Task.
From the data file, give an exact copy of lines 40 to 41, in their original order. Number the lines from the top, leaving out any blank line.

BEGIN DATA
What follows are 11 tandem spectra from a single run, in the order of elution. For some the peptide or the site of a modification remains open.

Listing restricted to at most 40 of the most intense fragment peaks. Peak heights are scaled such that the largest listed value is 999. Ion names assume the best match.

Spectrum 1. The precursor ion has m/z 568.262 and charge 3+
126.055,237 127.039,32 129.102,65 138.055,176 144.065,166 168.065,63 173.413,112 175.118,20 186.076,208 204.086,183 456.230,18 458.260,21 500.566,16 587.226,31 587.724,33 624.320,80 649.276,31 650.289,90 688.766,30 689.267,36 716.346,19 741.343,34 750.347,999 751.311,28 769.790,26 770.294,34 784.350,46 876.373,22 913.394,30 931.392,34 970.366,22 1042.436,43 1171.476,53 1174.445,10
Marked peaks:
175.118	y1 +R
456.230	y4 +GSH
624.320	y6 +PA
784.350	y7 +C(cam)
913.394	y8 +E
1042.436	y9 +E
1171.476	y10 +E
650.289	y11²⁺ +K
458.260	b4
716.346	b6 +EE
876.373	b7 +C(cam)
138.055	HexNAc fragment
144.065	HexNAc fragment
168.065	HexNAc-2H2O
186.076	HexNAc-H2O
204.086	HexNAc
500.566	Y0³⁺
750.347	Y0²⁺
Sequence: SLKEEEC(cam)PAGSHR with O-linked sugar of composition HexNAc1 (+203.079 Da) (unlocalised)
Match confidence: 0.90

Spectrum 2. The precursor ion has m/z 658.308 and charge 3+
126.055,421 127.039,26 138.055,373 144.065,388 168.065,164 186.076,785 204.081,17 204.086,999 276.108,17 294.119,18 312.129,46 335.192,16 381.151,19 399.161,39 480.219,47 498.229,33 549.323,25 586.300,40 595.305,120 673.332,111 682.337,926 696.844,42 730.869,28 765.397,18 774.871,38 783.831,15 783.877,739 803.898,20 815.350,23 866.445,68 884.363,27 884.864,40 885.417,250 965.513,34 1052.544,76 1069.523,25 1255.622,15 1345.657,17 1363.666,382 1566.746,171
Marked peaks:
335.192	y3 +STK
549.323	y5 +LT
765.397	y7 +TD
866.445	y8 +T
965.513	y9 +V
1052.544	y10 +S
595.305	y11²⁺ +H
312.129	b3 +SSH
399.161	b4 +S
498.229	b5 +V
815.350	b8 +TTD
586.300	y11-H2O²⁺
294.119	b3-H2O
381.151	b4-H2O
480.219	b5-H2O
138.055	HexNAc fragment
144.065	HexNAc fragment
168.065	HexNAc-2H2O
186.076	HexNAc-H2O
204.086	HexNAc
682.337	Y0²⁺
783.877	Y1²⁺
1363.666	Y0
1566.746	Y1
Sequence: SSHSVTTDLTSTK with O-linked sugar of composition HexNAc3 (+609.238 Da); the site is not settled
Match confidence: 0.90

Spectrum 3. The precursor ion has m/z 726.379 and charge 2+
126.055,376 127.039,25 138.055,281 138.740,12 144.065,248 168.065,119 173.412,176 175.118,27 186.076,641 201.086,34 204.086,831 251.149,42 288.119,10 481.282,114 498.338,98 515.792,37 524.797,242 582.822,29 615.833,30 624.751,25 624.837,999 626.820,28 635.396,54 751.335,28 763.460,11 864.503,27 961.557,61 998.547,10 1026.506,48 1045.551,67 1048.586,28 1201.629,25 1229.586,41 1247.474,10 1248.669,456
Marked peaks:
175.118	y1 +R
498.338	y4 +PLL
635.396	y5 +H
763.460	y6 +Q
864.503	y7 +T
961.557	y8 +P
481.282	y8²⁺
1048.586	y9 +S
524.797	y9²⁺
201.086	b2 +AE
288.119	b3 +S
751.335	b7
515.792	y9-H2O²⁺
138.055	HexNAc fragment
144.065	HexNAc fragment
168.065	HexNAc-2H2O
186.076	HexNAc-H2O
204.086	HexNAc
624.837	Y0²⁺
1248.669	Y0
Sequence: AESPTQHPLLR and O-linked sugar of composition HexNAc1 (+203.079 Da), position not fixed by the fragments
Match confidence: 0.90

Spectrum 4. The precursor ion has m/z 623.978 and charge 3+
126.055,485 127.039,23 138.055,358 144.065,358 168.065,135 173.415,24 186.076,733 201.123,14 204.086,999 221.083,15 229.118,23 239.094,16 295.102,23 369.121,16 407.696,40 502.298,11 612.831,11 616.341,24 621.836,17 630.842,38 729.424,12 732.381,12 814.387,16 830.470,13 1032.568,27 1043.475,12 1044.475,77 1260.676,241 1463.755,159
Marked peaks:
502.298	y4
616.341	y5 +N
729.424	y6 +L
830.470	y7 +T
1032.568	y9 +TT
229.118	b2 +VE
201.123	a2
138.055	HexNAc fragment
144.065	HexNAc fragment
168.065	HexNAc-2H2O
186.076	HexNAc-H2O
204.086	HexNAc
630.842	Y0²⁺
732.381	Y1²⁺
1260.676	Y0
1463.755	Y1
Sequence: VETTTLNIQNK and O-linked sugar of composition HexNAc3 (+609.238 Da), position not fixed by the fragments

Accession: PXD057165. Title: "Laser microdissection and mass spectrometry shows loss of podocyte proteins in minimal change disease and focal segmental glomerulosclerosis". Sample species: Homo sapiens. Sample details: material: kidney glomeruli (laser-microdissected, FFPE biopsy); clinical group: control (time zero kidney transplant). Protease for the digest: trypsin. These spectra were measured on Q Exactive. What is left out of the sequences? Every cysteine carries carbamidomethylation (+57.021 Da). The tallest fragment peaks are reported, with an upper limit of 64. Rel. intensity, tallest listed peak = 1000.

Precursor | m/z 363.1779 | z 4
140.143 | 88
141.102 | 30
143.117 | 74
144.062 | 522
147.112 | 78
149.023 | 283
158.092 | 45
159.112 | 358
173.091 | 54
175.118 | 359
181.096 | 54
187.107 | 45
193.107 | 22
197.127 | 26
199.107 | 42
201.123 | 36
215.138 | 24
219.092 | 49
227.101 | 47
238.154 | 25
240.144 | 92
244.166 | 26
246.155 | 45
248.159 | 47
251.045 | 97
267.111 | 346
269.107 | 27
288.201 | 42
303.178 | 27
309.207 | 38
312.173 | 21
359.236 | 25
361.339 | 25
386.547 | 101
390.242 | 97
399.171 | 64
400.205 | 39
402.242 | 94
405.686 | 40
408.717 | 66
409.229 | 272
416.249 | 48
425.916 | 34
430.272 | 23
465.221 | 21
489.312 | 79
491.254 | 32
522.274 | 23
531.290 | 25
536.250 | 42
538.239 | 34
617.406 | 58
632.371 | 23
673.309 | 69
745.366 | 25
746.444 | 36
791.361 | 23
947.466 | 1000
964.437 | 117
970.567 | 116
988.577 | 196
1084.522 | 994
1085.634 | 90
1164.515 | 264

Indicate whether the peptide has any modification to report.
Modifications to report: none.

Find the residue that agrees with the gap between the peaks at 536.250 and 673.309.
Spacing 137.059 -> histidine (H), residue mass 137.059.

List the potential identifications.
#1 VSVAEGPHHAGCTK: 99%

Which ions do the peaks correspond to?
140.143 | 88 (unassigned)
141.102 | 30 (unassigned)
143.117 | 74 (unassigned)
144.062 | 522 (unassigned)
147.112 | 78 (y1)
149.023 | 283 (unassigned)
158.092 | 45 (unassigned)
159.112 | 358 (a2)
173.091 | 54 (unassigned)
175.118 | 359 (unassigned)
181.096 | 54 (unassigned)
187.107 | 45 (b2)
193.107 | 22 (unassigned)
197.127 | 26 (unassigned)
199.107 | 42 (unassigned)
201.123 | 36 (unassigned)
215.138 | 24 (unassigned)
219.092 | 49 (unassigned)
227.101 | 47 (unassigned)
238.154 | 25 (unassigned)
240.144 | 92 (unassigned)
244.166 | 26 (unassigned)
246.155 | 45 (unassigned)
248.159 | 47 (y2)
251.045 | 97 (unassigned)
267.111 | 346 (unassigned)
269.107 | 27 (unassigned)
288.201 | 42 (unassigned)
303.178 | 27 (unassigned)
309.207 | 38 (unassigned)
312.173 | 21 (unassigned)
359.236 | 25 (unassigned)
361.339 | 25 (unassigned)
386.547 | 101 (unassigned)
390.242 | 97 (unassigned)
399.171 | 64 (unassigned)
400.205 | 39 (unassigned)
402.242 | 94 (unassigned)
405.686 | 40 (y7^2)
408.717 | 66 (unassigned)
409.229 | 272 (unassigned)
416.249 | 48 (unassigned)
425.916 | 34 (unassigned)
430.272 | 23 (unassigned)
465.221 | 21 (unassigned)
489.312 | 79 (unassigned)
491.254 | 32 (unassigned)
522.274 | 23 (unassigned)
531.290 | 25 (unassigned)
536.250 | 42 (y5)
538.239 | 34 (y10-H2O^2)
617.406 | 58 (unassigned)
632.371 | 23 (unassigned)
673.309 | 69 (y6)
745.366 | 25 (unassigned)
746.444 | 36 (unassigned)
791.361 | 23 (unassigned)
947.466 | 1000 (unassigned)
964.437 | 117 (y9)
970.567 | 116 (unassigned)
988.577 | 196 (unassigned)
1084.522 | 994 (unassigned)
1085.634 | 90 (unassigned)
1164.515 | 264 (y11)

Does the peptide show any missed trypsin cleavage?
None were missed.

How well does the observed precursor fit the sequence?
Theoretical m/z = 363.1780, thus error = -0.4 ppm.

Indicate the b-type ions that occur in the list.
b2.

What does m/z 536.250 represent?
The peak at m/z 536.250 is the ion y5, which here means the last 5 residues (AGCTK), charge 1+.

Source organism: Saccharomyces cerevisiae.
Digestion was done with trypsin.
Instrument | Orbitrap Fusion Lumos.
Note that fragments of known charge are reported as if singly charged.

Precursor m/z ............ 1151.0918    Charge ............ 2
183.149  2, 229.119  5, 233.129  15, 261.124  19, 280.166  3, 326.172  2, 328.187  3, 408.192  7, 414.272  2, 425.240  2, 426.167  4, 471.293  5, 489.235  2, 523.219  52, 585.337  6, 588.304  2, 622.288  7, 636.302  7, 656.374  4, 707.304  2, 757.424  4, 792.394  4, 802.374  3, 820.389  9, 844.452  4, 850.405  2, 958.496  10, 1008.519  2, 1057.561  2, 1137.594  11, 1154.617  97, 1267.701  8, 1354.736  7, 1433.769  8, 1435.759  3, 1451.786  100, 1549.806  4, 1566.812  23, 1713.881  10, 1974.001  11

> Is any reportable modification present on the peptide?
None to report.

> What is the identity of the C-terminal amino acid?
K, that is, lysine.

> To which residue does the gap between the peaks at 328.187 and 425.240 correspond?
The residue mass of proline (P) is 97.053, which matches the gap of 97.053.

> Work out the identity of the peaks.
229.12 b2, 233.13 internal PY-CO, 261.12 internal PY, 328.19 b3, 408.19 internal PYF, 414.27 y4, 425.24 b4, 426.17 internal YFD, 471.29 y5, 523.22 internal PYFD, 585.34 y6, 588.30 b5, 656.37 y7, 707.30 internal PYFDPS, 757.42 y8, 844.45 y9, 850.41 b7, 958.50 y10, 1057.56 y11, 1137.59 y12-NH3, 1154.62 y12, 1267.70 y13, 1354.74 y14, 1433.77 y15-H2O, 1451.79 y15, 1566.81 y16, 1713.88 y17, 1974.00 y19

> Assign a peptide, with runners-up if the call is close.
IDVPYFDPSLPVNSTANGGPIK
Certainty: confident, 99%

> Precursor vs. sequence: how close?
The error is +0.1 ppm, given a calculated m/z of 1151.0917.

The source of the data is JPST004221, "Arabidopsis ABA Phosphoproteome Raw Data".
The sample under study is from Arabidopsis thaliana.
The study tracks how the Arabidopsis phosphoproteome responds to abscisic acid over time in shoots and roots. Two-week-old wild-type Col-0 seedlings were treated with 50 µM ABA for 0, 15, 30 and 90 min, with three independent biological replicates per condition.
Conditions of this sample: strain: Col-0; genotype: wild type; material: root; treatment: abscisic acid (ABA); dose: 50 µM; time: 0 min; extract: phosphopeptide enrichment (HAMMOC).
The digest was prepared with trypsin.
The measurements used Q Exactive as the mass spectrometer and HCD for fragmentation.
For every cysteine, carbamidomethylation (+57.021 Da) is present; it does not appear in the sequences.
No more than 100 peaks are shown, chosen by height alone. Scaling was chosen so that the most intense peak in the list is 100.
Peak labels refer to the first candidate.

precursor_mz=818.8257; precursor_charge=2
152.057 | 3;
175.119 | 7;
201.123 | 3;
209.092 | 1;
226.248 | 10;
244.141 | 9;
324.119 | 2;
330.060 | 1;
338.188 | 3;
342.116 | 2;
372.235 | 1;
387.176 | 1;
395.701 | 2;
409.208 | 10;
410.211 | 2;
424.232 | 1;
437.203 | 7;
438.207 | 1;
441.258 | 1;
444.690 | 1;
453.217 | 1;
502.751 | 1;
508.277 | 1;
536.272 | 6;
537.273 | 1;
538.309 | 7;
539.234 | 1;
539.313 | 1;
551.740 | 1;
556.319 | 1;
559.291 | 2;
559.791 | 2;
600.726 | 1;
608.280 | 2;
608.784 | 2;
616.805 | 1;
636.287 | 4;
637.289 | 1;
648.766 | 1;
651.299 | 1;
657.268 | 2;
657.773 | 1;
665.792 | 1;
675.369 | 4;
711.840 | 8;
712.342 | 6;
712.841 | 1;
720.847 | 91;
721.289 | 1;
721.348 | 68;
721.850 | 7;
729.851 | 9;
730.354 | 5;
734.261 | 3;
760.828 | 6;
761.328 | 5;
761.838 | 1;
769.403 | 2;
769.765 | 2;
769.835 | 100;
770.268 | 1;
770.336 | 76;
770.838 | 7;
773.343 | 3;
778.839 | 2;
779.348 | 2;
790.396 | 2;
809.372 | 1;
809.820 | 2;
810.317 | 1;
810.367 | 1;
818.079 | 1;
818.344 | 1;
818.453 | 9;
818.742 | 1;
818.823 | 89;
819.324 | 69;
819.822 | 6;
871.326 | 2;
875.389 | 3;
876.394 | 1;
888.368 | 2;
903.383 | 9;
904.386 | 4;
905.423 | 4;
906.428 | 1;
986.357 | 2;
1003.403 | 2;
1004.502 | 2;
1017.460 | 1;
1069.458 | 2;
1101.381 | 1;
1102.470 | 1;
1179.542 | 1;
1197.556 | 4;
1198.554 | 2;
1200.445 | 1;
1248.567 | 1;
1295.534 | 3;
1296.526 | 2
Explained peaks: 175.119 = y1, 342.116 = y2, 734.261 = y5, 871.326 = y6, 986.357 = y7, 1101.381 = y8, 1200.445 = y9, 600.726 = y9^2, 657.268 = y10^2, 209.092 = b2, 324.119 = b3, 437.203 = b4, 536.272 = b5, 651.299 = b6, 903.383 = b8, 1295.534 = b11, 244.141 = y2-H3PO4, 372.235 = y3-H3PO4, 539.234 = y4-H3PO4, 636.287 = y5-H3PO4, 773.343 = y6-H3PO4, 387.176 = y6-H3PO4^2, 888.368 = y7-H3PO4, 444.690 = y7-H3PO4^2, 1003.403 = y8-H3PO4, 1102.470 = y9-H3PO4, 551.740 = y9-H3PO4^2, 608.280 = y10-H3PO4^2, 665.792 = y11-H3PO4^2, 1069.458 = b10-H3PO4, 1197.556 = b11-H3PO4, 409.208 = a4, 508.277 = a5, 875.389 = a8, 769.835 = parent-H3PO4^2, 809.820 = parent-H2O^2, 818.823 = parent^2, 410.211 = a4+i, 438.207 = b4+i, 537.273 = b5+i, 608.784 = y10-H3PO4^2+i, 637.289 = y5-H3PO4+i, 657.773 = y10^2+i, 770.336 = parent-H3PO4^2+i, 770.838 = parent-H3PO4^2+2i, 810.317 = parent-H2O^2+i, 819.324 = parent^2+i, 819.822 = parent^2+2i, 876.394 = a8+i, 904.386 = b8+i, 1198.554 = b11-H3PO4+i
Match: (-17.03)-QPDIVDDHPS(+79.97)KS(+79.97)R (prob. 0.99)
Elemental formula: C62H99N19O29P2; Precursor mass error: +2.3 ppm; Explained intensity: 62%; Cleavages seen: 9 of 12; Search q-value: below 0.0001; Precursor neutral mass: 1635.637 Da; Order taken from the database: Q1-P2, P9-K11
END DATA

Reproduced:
586.300	y11-H2O²⁺
294.119	b3-H2O